Retail CRM Software Really Steps Up
Retail CRM Software Automates Consumer Relationships at Scale
Yogi Berra once advised "In theory, there's no difference between theory and practice, but in practice there is."
Retail CRM software has become the underlying platform to support essential business development strategies — such as omni-channel communications, customer experience (CX) management, social media engagement, loyalty programs, precision marketing and mobile marketing programs among others. But for too many retailers these practices still appear to be theories.
The gap between leaders and laggards is growing. Despite the industry research, best practices and numerous case studies, many merchants sit the sidelines with regard to new consumer engagement methods and technology adoption. These merchants know their customers are ahead of them but defer innovative solutions and in turn find themselves perpetually behind their customers.
It reminds me of the 1990's when brands took a slow approach to creating their websites, and later their ecommerce platforms. And like that era, today's consumers who expect to connect with their new and favorite brands over social, mobile and other channels are not a fad and are not going away.
Retailers can adopt consumer strategies and supporting technologies now or they can wait until these strategies themselves become commoditized. Adopting them before competitors will result in increased consumer engagement, market share and business performance.
The Technology Tipping Point
More than three decades after the term "Customer Relationship Management" was coined, merchants are finally adopting CRM software in mass. So why now? Because brands, manufacturers, merchants and others are pursuing direct relationships with consumers.
Consumers have led the way, using social media and mobility to connect and communicate with each other and their brands in ways not previously possible. Smart retailers are responding by adopting CRM software to engage consumers and build stronger customer relationships.
But it's not easy. There's an intense competition for these consumer relationships among the entire value chain. Manufacturers, distributors and retailers are all vying for these relationships, and in fact competing with each other for the very limited consumer attention span. In the new battle for consumer relationships, which will define business winners and losers, there will be far more losers than winners.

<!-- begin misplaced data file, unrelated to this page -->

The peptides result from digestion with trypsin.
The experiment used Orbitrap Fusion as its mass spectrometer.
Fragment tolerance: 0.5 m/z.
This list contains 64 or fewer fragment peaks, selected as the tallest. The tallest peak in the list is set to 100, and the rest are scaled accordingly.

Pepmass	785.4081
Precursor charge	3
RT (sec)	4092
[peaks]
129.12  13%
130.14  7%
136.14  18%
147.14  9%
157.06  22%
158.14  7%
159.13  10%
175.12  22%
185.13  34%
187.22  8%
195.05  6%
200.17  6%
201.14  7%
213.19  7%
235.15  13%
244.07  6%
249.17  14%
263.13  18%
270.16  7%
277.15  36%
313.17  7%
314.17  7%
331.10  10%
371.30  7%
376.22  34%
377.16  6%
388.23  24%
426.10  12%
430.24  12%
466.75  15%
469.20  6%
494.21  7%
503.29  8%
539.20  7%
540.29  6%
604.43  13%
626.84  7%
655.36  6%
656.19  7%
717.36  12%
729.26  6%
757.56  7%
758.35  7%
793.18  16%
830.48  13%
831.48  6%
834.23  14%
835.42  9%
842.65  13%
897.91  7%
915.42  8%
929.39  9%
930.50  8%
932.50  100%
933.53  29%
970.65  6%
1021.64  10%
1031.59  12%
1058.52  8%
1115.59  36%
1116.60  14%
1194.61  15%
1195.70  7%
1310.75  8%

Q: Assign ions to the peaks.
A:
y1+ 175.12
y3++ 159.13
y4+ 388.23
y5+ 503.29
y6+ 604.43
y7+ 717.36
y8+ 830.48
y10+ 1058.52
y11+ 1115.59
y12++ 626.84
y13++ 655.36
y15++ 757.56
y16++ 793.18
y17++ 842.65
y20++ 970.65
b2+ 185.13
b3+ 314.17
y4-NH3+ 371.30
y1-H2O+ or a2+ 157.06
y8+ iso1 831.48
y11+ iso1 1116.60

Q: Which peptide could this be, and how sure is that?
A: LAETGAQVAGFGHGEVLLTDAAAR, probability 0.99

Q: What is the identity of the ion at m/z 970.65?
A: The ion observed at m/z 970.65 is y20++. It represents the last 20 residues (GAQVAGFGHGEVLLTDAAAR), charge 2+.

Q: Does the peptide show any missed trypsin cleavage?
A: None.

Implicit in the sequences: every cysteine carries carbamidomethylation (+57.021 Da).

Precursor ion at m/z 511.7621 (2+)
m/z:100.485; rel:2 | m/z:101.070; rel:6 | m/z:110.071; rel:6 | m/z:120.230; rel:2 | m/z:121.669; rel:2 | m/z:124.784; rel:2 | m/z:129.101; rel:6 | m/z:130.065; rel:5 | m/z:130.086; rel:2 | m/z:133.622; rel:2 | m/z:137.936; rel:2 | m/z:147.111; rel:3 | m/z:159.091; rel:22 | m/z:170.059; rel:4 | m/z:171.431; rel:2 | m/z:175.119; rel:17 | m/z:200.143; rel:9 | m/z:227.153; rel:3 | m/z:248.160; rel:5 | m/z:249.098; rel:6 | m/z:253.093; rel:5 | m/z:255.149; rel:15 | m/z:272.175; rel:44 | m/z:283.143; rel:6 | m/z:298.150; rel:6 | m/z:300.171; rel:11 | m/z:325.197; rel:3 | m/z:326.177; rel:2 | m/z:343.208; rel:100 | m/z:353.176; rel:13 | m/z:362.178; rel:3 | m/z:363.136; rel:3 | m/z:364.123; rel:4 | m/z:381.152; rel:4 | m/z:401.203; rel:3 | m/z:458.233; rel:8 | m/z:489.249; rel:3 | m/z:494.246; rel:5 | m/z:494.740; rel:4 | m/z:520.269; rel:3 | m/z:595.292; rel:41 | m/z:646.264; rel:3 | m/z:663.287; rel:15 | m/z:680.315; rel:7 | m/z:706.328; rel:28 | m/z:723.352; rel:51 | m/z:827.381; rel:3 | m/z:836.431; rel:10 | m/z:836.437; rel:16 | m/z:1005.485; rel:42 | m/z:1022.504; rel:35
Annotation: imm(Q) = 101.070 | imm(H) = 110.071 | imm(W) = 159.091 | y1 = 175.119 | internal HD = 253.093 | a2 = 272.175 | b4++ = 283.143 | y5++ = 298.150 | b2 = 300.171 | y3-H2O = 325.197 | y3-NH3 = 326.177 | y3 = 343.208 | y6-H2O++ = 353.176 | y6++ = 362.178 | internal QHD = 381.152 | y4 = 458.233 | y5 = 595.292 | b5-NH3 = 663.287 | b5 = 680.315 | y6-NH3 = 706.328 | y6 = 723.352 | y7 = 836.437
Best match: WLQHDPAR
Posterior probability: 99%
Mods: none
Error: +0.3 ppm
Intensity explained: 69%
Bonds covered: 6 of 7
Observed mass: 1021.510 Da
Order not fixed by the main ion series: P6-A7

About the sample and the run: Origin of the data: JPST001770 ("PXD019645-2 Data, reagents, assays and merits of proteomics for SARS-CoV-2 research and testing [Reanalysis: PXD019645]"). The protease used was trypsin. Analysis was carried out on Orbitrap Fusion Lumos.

So how do you win?
First, recognize that building relationships with consumers is not a theory or a fad. It's here to stay, and it's a business practice that you can and should adopt now. Time is of the essence.
Second, recognize that CRM is not a software application. It's a business strategy aimed at growing mutually rewarding and profitable customer relationships at scale. CRM software is the technology that brings automation and scale to that strategy. Don't make the mistake of trying to substitute technology for strategy, or deploying technology in the absence of strategy.
Third, begin with Voice of the Customer (VoC) outreach and analysis. Don't assume customers are homogenous or that you know how customers want to communicate, or even what consumers want. Failure to understand what's most important to them, by customer segment, will set back your business results by quarters or years.
Fourth, thoughtfully construct a Customer Relationship Management strategy that becomes your blueprint, roadmap and delivery plan. Your strategy should document clear and measurable objectives in a prioritized order. It should identify the specific methods to achieve specific objectives. This allows you to stack rank your planned tasks by payback, achieve the biggest ROI results first, demonstrate early wins, and create an environment for sustained success.
Lastly, apply the best retail CRM software to perform the data management, process automation and closed loop reporting. While software should not precede strategy, it's also true that achieving strategies such as omni-channel communications, CX management, social media engagement, effective loyalty programs, marketing automation and the like can't be done at scale, or quite possibly at all, without the software.
Since the advent of the term CRM in 1992, many retailers have ignored this business strategy as they really didn't have the means to track and engage consumers in a relevant, personalized and timely manner. That's now changed, and those retailers that capitalize on these new consumer relationship opportunities will most certainly outperform competitors who continue to treat this movement as just a theory.